Alexandria students who fail the minimum-competency test required for a Virginia high school diploma but meet credit and attendance requirements would be given certificates of completion under a change approved last week by the city school board.

The revision follows on the heels of state regulations requiring all foreign and special-education students, except those specifically exempted, to pass a competency test. Previously, students in those categories had the option of taking the test but were not requried to do so.

Although the test has been administered for several years, this year is the first that passage is requried for graduation.

Alexandria officials say the certificate would be of greatest benefit to special-education students.

"It's just one way of giving these children some form of recognition for completing the other (state) requirements," said Donald E. Dearborn, superintendent for elementary and special education. "They deserve something."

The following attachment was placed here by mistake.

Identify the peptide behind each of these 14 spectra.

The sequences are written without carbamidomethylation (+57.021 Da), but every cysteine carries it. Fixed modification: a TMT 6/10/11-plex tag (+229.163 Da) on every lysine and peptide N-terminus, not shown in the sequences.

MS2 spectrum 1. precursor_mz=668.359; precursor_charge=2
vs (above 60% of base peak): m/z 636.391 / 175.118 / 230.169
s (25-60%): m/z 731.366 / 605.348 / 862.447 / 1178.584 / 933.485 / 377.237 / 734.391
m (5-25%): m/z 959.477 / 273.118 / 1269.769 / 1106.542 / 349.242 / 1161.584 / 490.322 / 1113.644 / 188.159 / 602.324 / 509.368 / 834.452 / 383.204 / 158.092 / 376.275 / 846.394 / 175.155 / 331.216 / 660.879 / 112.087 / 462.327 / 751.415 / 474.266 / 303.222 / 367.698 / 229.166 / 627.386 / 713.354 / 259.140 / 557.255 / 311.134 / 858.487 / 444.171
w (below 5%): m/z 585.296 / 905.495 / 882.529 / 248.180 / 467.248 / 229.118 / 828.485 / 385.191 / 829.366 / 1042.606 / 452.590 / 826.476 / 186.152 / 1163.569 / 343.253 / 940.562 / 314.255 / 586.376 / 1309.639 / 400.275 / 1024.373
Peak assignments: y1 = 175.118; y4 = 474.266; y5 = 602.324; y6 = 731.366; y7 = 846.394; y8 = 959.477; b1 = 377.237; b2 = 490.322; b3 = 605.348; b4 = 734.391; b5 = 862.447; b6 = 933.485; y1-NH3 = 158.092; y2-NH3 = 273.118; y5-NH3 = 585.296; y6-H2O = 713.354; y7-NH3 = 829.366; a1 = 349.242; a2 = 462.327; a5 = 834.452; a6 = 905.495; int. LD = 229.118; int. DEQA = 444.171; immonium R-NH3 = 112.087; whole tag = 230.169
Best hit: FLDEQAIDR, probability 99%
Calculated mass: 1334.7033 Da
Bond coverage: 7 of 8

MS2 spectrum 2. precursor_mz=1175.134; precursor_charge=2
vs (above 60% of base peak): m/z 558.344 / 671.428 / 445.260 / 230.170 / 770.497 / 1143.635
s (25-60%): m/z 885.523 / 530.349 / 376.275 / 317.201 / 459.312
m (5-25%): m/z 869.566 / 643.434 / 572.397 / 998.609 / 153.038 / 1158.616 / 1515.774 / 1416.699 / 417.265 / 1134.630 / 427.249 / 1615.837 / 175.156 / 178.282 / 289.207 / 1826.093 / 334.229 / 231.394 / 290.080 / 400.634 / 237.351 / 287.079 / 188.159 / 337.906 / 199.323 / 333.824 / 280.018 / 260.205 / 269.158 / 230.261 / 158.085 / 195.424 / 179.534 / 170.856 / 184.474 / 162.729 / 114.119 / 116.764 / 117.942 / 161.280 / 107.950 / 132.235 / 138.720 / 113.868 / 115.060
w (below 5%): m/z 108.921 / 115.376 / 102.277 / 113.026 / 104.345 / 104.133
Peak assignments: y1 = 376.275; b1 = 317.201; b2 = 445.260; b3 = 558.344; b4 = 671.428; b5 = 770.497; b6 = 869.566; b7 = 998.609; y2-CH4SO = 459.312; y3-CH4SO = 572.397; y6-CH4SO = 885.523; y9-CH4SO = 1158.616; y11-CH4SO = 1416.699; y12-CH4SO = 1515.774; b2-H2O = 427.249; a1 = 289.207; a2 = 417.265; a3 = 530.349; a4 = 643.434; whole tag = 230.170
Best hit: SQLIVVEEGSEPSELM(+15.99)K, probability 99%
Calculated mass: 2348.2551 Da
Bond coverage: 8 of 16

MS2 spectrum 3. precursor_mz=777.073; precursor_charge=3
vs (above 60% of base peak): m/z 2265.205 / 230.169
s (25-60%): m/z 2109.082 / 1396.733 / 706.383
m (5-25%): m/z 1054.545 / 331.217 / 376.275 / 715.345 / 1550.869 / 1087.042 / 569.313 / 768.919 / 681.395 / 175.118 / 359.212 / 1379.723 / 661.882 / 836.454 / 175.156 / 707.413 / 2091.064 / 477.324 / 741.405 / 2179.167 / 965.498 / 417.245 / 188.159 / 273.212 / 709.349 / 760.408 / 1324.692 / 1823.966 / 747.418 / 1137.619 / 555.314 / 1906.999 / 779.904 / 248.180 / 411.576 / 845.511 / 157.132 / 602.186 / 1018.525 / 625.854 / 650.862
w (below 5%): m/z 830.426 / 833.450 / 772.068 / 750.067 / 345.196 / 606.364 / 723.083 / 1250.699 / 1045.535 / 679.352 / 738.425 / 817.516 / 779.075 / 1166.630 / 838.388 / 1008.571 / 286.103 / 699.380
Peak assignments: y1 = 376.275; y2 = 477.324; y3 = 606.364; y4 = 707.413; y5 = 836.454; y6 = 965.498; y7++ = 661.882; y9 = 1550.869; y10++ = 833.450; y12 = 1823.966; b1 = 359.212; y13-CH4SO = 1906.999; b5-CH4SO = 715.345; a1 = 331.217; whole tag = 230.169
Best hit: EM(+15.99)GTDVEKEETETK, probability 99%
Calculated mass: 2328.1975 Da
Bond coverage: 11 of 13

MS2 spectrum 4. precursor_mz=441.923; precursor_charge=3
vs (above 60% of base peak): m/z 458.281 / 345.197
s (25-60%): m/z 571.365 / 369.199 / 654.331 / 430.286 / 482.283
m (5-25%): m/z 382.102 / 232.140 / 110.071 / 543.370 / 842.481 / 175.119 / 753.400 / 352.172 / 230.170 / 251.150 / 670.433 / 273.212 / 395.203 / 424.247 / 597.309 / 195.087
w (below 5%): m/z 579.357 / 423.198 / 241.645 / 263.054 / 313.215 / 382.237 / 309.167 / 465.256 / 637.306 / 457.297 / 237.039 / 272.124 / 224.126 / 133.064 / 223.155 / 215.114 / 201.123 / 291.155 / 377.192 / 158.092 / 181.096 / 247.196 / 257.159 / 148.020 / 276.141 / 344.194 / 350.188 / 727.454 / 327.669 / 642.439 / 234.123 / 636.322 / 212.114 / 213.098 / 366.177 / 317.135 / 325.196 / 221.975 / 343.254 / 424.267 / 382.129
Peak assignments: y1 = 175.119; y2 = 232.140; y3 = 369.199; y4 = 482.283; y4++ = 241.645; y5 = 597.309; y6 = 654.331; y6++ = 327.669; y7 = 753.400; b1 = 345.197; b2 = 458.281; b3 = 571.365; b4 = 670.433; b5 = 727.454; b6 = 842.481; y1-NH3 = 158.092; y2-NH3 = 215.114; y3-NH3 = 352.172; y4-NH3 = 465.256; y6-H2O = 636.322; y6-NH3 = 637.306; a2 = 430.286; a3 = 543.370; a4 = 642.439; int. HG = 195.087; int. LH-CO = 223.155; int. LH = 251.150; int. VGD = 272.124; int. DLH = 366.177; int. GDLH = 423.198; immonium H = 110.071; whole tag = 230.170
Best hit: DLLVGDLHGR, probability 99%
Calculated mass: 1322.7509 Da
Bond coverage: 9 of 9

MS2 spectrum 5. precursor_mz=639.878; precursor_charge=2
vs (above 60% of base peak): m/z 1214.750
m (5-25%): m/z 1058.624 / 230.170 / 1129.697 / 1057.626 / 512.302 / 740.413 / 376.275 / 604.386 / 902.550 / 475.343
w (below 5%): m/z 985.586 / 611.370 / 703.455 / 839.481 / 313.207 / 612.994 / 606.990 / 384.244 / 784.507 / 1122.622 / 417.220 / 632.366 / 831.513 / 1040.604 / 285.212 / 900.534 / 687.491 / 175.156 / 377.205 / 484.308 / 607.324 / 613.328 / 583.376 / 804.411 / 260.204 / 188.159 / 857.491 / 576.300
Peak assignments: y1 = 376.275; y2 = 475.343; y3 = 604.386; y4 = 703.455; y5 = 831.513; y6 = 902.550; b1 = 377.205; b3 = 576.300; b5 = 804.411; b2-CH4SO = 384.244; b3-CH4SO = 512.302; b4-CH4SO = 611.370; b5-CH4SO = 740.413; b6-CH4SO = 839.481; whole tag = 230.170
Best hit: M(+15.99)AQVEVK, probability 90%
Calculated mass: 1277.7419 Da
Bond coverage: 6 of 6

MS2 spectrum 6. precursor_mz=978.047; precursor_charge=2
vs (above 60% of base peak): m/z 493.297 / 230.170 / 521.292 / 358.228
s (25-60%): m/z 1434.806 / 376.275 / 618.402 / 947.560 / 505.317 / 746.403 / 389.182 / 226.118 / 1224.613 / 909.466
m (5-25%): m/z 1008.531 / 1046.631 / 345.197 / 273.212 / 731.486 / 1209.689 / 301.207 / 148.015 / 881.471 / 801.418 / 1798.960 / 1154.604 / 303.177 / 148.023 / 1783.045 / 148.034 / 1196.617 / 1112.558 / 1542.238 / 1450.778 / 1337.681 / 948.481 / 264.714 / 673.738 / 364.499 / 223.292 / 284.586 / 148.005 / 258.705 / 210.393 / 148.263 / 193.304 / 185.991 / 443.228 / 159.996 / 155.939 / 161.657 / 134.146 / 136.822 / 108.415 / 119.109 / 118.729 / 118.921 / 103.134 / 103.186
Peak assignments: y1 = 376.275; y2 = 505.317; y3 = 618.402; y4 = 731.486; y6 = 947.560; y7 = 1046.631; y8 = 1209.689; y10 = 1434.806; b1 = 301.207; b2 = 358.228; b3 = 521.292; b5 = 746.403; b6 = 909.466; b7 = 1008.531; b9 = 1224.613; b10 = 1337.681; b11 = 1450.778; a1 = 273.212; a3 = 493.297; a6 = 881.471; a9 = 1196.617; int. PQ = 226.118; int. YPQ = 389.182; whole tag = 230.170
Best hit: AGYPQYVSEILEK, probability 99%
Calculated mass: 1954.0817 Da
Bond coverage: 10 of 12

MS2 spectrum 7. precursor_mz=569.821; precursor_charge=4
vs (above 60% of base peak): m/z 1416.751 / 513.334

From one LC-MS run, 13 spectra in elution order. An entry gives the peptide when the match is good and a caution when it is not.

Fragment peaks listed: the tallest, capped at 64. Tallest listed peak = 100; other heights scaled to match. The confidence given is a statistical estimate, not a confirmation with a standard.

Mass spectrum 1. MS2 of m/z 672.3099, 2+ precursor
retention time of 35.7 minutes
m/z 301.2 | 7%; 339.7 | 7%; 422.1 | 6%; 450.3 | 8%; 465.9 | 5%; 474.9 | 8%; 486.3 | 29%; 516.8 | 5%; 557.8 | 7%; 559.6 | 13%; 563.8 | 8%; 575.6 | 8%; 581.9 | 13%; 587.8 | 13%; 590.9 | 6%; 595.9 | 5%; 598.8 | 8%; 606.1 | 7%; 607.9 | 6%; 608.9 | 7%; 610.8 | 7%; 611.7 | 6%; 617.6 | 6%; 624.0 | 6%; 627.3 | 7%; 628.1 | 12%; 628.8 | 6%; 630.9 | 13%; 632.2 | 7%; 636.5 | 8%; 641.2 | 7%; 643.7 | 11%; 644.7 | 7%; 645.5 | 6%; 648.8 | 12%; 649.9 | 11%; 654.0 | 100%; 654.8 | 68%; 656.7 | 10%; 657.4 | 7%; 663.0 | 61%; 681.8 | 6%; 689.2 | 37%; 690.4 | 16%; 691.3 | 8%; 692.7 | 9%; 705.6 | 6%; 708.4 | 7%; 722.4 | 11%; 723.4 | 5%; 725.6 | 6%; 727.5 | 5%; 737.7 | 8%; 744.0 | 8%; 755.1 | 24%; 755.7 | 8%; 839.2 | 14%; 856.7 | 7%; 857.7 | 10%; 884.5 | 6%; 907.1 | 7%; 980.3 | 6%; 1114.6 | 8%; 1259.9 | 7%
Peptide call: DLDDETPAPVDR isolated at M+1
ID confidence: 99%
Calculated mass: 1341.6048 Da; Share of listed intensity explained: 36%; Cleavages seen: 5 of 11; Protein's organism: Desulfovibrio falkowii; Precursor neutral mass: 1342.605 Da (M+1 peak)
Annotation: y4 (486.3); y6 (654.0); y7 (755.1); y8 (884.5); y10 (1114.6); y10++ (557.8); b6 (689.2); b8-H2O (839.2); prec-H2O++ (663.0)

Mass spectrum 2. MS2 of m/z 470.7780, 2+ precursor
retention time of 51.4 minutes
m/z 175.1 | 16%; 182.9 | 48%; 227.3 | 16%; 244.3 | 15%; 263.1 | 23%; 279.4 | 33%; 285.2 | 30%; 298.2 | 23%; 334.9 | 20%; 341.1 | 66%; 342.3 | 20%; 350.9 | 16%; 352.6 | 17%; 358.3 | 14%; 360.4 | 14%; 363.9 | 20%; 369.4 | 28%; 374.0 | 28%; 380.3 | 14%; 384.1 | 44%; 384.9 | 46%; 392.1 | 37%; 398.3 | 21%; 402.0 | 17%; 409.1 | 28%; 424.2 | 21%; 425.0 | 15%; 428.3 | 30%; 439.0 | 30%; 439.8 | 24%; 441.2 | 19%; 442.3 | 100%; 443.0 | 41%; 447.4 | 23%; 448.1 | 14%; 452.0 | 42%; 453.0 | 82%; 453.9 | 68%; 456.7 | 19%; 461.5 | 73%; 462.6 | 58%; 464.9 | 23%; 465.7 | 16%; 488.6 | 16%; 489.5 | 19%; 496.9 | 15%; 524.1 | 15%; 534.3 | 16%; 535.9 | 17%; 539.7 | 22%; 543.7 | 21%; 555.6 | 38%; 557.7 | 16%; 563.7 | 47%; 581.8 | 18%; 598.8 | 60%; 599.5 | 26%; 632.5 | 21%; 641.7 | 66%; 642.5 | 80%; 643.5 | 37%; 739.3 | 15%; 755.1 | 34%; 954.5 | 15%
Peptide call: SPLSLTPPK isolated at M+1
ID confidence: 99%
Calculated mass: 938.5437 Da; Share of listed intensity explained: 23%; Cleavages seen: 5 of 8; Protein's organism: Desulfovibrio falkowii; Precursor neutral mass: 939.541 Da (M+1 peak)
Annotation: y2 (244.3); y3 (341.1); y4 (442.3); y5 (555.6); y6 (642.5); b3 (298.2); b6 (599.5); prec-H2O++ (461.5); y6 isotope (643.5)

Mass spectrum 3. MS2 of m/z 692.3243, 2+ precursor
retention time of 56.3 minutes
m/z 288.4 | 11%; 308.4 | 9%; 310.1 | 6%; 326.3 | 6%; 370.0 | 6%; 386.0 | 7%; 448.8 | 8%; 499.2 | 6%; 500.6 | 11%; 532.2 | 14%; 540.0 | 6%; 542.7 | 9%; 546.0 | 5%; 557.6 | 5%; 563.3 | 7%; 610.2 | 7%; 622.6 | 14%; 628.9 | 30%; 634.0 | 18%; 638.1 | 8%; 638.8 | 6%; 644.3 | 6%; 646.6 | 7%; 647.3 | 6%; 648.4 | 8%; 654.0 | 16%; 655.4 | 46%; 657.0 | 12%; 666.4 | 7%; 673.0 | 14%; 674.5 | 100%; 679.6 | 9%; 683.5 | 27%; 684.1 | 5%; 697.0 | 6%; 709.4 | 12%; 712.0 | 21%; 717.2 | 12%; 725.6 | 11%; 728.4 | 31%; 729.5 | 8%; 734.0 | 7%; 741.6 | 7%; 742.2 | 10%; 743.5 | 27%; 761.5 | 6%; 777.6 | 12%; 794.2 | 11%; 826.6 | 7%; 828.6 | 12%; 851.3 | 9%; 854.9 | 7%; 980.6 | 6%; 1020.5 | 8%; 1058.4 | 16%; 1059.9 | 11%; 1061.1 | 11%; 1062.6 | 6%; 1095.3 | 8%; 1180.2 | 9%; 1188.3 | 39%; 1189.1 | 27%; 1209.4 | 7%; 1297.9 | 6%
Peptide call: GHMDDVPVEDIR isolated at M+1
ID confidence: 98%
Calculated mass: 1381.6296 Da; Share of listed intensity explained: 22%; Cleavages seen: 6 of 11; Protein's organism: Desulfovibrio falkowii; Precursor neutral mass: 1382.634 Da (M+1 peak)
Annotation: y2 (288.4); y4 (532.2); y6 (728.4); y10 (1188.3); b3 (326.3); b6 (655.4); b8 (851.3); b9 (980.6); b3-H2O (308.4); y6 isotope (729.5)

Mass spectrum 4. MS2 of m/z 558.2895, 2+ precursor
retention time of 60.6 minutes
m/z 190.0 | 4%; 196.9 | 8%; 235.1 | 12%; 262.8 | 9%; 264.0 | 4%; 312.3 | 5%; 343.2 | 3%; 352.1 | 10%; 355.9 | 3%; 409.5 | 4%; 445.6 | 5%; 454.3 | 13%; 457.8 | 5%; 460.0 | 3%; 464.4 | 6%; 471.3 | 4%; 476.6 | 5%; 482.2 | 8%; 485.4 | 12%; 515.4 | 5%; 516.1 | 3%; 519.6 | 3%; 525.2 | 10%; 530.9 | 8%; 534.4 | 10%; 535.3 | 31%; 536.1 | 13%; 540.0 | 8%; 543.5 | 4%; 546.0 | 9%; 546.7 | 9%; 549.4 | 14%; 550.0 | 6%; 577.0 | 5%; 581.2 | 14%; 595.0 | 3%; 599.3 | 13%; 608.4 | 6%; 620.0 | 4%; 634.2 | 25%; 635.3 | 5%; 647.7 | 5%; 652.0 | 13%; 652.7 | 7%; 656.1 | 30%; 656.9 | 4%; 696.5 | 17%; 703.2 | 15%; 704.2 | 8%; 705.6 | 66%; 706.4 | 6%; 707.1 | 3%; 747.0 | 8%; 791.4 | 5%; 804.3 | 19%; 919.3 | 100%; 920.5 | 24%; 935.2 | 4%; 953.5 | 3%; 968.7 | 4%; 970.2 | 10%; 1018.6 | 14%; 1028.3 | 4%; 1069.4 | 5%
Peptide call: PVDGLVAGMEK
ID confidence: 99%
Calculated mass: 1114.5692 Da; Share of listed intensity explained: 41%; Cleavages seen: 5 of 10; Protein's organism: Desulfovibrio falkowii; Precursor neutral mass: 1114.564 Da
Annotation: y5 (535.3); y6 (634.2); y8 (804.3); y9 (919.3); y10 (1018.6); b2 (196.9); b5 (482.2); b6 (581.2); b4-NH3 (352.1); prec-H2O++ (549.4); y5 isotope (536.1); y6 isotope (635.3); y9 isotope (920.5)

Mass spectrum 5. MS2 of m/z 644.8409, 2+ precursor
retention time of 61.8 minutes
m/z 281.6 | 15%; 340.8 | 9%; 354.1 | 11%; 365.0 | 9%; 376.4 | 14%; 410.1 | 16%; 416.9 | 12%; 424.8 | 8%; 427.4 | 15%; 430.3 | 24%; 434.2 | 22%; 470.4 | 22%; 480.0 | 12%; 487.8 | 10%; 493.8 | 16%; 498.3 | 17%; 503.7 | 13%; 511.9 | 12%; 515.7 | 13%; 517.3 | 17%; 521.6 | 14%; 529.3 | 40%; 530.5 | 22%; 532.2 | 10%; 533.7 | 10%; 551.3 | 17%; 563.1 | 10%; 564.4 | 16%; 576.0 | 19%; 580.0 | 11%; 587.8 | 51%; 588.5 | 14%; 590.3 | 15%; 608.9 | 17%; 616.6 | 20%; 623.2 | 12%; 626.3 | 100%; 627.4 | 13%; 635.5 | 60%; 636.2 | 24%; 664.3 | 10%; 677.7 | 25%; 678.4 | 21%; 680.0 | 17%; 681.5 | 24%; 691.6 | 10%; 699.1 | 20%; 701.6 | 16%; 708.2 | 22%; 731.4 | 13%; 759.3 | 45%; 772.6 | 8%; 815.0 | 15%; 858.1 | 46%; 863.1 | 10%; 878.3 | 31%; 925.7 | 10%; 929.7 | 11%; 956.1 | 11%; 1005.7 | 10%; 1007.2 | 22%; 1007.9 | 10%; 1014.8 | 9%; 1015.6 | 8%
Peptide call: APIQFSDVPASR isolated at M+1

About 40 students whose native languages are other than English and 12 special-education students -- out of nearly 200 seniors at T. C. Williams High School, Alexandria's only public high school -- will be affected by the new regulations, according to Robert Hanley, principal at T.C. Williams.

So far this year, except for some foreign and special-education students who did not take the test, 97 percent of the seniors at T.C. Williams have passed the math portion and 95 percent have passed the English section. Seniors who have not passed will be given another chance later this year.

In December, the Fairfax County school board passed a measure similar to the Alexandria certificate proposal, but the county rule restricts the granting of certificates to special-education students. In Arlington, a student who fails the minimum-competency test will receive neither diploma nor certificate, according to Boyd Webb, associate superintendent for instruction.